Lacking a developed agricultural and manufacturing sector, the Netherlands Antilles are wholly dependent on imports for their food, raw materials, and manufactured goods. And typical of the smaller Caribbean island states, such imports significantly exceed the value of exports. In 1998 this imbalance ran to over US$1 billion. The country is especially susceptible to increases in the price of oil, which constitutes 64 percent of its imports; the remaining 36 percent is made up of food and manufactures. Import partners include Venezuela (35.3 percent), the
|Trade (expressed in billions of US$): Netherlands|
|SOURCE: International Monetary Fund. International Financial Statistics Yearbook 1999.|
United States (21 percent), Mexico (9.8 percent), Italy (5.4 percent), the Netherlands (4.8 percent), and Brazil (3.1 percent).
Petroleum makes up 98 percent of all Antillean exports. Even more so than with the import market, the export trade is overwhelmingly regional, with customers including the United States (17.5 percent), Guatemala (8 percent), Costa Rica (6.5 percent), the Bahamas (4.6 percent), Jamaica (4.1 percent), and Chile (3.4 percent).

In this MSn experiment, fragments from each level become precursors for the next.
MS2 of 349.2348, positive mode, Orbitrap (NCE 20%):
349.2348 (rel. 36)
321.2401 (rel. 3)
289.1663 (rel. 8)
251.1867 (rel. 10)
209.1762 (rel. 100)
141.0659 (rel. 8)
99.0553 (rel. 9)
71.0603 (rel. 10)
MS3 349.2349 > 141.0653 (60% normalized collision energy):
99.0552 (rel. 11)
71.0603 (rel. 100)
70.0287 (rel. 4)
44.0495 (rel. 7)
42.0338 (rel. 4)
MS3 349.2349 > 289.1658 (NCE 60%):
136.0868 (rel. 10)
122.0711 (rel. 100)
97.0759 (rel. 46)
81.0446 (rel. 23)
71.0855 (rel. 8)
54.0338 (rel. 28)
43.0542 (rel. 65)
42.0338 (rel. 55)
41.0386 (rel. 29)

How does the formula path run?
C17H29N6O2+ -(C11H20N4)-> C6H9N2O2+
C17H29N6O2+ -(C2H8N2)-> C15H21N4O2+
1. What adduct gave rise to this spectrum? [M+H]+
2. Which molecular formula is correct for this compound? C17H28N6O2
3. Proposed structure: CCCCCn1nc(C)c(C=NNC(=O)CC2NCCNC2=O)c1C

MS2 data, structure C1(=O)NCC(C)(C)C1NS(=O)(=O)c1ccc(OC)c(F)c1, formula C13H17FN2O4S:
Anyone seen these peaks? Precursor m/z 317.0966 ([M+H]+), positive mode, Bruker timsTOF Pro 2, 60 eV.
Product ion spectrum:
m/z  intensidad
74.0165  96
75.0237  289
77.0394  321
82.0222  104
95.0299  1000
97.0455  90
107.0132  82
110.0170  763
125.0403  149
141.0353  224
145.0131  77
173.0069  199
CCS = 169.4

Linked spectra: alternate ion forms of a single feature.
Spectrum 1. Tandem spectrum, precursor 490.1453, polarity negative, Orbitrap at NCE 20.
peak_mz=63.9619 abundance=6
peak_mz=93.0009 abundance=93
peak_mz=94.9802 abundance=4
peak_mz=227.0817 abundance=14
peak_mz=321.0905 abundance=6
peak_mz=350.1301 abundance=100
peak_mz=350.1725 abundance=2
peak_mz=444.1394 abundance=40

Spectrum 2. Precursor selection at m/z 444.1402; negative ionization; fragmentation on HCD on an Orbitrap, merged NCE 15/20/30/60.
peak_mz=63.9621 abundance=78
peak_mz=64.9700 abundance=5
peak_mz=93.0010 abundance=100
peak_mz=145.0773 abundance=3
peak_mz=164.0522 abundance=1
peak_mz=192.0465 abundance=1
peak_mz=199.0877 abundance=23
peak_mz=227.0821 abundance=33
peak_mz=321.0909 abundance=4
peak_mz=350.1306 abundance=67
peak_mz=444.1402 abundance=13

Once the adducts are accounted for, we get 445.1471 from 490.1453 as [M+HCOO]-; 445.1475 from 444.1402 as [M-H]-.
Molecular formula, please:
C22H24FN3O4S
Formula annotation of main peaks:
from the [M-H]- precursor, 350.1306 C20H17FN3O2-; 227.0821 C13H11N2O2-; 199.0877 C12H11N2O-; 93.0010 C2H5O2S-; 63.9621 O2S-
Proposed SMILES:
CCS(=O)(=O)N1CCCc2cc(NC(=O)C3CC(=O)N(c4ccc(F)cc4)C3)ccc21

Aruba also leans heavily on imported food and manufactures but has been more successful at containing its deficits. A lowering in the demand for oil in the international market in the 1980s caused the trade imbalance to tilt heavily into deficit, but recovery of sales has seen the import-export gap narrow by a dramatic 80 percent from 1999 to 2000, falling from a trade deficit of US$298.8 million to US$60.3 million. The main customer of Aruban exports is the United States, which in 1998 took 53.2 percent of its goods; other important partners are Colombia (14.9 percent), and the Netherlands (8.8 percent). The United States is also the primary supplier of imports to Aruba (55.5 percent), with the Netherlands (12.3 percent) and Japan (3.5 percent) also significant.